Darwin first edition in Aylsham sale

It would have first been thumbed through 150 years ago, almost certainly by an open mouthed reader shocked to the core by its contents.Considering the transformation it would lead to in man's understanding of God, creation, history and science, one would not have blamed the astonished reader if he or she had dropped and damaged it.

It would have first been thumbed through 150 years ago, almost certainly by an open mouthed reader shocked to the core by its contents.

Considering the transformation it would lead to in man's understanding of God, creation, history and science, one would not have blamed the astonished reader if he or she had dropped and damaged it.

But fortunately all these years on this first edition, first issue of Charles Darwin's seminal work On the Origins of Species by Means of Natural Selection remains in what has been described as 'fine' condition by a Norfolk expert.

And next month it will be up for public sale at an Aylsham auction expected to attract interest from around the world.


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Already a special year for Darwin experts and academics because it is the bicentenary of the scientist's birth and the 150th anniversary of the publication of Origin of Species, 2009 is set to be long remembered at Keys' auction house for the sale, which could see a bidding war beat the expected value of �20,000.

For Keys' book specialist Andrew Bullock, the sale will be particularly significant: 'After 26 years in the business, I know it will be the most expensive book I have ever sold at auction.'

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Private collectors, academic institutions and specialist book traders are expected at the auction on April 30.

Mr Bullock said he felt 'utterly privileged' to be handling such a book on behalf of its anonymous north Norfolk owner.

'It is widely held to be one of the 10 most important books ever written - some regard it as the most important.

'Certainly it is the most important biological book ever.

'It is one of those rare occasions when the white gloves really do go on before you pick it up and you handle it with reverence!'

The first run of Origins of Species in 1859 saw just 1,250 copies printed. It sold out immediately, with its controversial evolutionary theory subject matter causing a social furore.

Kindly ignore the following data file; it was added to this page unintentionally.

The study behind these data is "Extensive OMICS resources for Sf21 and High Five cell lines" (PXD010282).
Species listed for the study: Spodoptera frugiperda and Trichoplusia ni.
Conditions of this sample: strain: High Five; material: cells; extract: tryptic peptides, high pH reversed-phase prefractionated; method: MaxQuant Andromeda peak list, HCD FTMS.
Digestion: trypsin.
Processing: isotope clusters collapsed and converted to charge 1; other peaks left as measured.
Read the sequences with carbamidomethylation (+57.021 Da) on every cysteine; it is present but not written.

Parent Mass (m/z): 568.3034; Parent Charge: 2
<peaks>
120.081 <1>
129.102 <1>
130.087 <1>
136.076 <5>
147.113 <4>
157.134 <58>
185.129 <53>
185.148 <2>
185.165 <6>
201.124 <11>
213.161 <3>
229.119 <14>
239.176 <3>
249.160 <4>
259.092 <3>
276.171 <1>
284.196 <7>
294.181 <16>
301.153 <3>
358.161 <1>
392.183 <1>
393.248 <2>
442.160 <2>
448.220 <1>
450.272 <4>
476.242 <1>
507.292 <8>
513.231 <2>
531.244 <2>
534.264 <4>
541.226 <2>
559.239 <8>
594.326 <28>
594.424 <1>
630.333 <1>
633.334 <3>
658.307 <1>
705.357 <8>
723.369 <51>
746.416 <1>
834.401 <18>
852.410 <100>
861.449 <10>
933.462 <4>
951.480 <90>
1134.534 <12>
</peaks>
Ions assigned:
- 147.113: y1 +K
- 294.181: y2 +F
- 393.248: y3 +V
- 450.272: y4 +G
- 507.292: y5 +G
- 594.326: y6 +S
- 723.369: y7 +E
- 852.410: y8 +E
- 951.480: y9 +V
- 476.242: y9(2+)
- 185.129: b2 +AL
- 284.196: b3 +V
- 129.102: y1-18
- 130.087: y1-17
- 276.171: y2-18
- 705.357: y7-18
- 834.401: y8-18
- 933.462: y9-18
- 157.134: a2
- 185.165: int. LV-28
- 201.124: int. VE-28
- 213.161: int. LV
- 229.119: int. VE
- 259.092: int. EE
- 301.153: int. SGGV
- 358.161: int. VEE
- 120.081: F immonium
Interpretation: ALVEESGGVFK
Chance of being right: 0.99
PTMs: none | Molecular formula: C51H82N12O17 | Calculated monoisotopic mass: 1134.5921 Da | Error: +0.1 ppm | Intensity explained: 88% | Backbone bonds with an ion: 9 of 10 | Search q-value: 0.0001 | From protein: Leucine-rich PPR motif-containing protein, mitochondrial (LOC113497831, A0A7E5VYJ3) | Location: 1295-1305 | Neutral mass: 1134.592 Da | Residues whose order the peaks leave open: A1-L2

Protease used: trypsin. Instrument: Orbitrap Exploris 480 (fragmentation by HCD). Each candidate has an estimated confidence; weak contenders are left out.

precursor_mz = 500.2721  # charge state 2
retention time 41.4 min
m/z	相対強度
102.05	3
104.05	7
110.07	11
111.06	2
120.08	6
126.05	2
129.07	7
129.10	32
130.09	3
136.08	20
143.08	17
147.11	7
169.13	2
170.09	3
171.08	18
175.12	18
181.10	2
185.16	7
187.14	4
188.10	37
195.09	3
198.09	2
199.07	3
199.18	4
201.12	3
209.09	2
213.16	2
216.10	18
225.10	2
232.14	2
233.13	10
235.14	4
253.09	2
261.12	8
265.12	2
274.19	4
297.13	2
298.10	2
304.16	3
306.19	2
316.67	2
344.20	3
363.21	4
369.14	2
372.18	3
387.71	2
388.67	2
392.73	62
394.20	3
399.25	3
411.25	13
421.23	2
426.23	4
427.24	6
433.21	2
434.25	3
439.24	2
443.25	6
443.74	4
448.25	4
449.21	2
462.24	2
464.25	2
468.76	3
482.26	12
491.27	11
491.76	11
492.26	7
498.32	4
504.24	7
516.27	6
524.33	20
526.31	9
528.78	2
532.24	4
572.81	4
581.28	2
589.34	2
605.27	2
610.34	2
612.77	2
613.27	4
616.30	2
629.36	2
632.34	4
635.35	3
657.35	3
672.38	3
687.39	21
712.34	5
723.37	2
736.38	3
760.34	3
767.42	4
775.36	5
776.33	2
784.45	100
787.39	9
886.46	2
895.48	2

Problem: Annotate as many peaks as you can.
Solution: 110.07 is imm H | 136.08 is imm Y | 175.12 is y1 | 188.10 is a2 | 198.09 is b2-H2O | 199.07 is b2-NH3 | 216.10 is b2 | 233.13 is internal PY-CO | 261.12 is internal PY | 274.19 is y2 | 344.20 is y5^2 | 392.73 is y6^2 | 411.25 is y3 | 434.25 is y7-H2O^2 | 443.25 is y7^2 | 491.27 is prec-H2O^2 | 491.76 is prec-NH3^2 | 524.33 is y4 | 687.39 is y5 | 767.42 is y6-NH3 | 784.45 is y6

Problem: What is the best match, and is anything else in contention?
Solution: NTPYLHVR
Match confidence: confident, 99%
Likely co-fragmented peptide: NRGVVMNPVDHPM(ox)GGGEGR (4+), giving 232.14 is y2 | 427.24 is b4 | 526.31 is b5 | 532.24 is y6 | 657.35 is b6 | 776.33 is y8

'It is a definitive work and what every serious bibliophile wants is a first edition, first issue copy and this is a must-have for the very best shelf, ranking alongside a first edition of Ulysses,' said Mr Bullock.

'A book like this only comes along very rarely and when it does it is considered so important it is often acquired by institutional libraries from around the world.'

Another important factor in the volume's value is the fact it is still bound in its original publisher's cloth.

'Buyers often sent an important book off to be rebound so they matched the other volumes in their library - but that would reduce the value to about �5,000,' said Mr Bullock.

He described the book's condition as 'fine' with just a small amount of wear on the binding.

'It clearly hasn't been read over and over - and it has not been annotated at all.'

The book belongs to a private client of Keys, who bought it in a collection of books several years ago.

'The client realised some time ago that 2009 would be a good year to sell it,' said Mr Bullock.

'He is right - almost every time you switch on the television or open a newspaper it is all Darwin, Darwin, Darwin.'

The retired vendor knew the book was very valuable, said Mr Bullock, and he had not been shocked at the �20,000 estimate, but he had been 'pleasantly surprised'.

The volume will be the centrepiece of Keys' book sale on April 30. Internet and telephone bidding facilities will be available on sale day. Viewing arrangements are to be confirmed.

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